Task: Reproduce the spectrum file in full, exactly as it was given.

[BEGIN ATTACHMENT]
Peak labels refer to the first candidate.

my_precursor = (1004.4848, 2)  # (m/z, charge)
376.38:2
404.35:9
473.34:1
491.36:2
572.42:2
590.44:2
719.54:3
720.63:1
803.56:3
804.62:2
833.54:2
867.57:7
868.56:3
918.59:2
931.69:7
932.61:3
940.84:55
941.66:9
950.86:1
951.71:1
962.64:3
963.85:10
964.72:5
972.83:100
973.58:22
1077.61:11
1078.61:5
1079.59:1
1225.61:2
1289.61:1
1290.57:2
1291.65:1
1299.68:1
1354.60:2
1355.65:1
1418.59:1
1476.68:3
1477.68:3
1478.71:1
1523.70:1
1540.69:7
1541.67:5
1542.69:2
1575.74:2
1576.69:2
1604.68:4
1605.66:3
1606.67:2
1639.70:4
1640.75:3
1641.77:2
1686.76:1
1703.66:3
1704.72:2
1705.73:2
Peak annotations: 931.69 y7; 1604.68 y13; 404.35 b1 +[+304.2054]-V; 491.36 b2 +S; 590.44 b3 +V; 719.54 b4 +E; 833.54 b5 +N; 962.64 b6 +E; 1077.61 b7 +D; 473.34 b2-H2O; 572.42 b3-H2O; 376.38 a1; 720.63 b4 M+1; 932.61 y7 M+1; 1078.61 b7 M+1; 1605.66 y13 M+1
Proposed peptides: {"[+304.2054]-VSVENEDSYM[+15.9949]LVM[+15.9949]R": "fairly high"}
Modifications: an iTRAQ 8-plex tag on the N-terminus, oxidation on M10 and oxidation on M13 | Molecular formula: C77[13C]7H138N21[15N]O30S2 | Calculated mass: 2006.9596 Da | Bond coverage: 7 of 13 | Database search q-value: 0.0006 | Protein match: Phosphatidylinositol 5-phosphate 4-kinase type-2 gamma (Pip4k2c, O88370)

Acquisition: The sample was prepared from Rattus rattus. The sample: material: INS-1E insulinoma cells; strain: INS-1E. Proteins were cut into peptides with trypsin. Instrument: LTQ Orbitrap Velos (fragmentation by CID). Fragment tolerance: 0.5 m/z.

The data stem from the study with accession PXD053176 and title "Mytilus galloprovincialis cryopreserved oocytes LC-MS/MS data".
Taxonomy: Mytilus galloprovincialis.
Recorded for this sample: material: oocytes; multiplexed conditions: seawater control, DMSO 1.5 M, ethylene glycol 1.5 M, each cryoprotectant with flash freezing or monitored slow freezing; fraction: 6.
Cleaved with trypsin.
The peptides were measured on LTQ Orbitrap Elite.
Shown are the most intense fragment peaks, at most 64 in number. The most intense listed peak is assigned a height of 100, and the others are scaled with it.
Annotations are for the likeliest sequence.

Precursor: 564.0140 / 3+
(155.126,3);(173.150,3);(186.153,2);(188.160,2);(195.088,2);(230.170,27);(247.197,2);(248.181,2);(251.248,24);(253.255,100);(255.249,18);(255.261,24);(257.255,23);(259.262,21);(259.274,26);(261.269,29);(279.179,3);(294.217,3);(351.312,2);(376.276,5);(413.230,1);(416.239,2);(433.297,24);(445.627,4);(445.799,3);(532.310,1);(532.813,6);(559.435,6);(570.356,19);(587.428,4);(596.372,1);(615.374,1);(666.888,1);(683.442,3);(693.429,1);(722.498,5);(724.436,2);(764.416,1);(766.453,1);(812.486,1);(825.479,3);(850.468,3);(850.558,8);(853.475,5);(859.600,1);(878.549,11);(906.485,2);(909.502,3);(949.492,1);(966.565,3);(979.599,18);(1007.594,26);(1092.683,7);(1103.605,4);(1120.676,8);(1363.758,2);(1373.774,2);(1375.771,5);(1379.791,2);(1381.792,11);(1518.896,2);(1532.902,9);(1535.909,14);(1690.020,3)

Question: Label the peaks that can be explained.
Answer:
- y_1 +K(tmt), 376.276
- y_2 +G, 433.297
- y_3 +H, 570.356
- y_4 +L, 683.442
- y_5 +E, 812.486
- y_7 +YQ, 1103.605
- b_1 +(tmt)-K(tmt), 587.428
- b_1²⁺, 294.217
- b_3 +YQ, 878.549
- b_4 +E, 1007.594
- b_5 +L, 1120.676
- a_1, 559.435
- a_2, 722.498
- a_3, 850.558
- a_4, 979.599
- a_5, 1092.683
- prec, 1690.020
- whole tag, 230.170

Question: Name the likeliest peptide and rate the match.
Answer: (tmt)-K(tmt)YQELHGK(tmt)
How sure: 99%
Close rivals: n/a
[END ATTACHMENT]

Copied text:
Peak labels refer to the first candidate.

my_precursor = (1004.4848, 2)  # (m/z, charge)
376.38:2
404.35:9
473.34:1
491.36:2
572.42:2
590.44:2
719.54:3
720.63:1
803.56:3
804.62:2
833.54:2
867.57:7
868.56:3
918.59:2
931.69:7
932.61:3
940.84:55
941.66:9
950.86:1
951.71:1
962.64:3
963.85:10
964.72:5
972.83:100
973.58:22
1077.61:11
1078.61:5
1079.59:1
1225.61:2
1289.61:1
1290.57:2
1291.65:1
1299.68:1
1354.60:2
1355.65:1
1418.59:1
1476.68:3
1477.68:3
1478.71:1
1523.70:1
1540.69:7
1541.67:5
1542.69:2
1575.74:2
1576.69:2
1604.68:4
1605.66:3
1606.67:2
1639.70:4
1640.75:3
1641.77:2
1686.76:1
1703.66:3
1704.72:2
1705.73:2
Peak annotations: 931.69 y7; 1604.68 y13; 404.35 b1 +[+304.2054]-V; 491.36 b2 +S; 590.44 b3 +V; 719.54 b4 +E; 833.54 b5 +N; 962.64 b6 +E; 1077.61 b7 +D; 473.34 b2-H2O; 572.42 b3-H2O; 376.38 a1; 720.63 b4 M+1; 932.61 y7 M+1; 1078.61 b7 M+1; 1605.66 y13 M+1
Proposed peptides: {"[+304.2054]-VSVENEDSYM[+15.9949]LVM[+15.9949]R": "fairly high"}
Modifications: an iTRAQ 8-plex tag on the N-terminus, oxidation on M10 and oxidation on M13 | Molecular formula: C77[13C]7H138N21[15N]O30S2 | Calculated mass: 2006.9596 Da | Bond coverage: 7 of 13 | Database search q-value: 0.0006 | Protein match: Phosphatidylinositol 5-phosphate 4-kinase type-2 gamma (Pip4k2c, O88370)

Acquisition: The sample was prepared from Rattus rattus. The sample: material: INS-1E insulinoma cells; strain: INS-1E. Proteins were cut into peptides with trypsin. Instrument: LTQ Orbitrap Velos (fragmentation by CID). Fragment tolerance: 0.5 m/z.

The data stem from the study with accession PXD053176 and title "Mytilus galloprovincialis cryopreserved oocytes LC-MS/MS data".
Taxonomy: Mytilus galloprovincialis.
Recorded for this sample: material: oocytes; multiplexed conditions: seawater control, DMSO 1.5 M, ethylene glycol 1.5 M, each cryoprotectant with flash freezing or monitored slow freezing; fraction: 6.
Cleaved with trypsin.
The peptides were measured on LTQ Orbitrap Elite.
Shown are the most intense fragment peaks, at most 64 in number. The most intense listed peak is assigned a height of 100, and the others are scaled with it.
Annotations are for the likeliest sequence.

Precursor: 564.0140 / 3+
(155.126,3);(173.150,3);(186.153,2);(188.160,2);(195.088,2);(230.170,27);(247.197,2);(248.181,2);(251.248,24);(253.255,100);(255.249,18);(255.261,24);(257.255,23);(259.262,21);(259.274,26);(261.269,29);(279.179,3);(294.217,3);(351.312,2);(376.276,5);(413.230,1);(416.239,2);(433.297,24);(445.627,4);(445.799,3);(532.310,1);(532.813,6);(559.435,6);(570.356,19);(587.428,4);(596.372,1);(615.374,1);(666.888,1);(683.442,3);(693.429,1);(722.498,5);(724.436,2);(764.416,1);(766.453,1);(812.486,1);(825.479,3);(850.468,3);(850.558,8);(853.475,5);(859.600,1);(878.549,11);(906.485,2);(909.502,3);(949.492,1);(966.565,3);(979.599,18);(1007.594,26);(1092.683,7);(1103.605,4);(1120.676,8);(1363.758,2);(1373.774,2);(1375.771,5);(1379.791,2);(1381.792,11);(1518.896,2);(1532.902,9);(1535.909,14);(1690.020,3)

Question: Label the peaks that can be explained.
Answer:
- y_1 +K(tmt), 376.276
- y_2 +G, 433.297
- y_3 +H, 570.356
- y_4 +L, 683.442
- y_5 +E, 812.486
- y_7 +YQ, 1103.605
- b_1 +(tmt)-K(tmt), 587.428
- b_1²⁺, 294.217
- b_3 +YQ, 878.549
- b_4 +E, 1007.594
- b_5 +L, 1120.676
- a_1, 559.435
- a_2, 722.498
- a_3, 850.558
- a_4, 979.599
- a_5, 1092.683
- prec, 1690.020
- whole tag, 230.170

Question: Name the likeliest peptide and rate the match.
Answer: (tmt)-K(tmt)YQELHGK(tmt)
How sure: 99%
Close rivals: n/a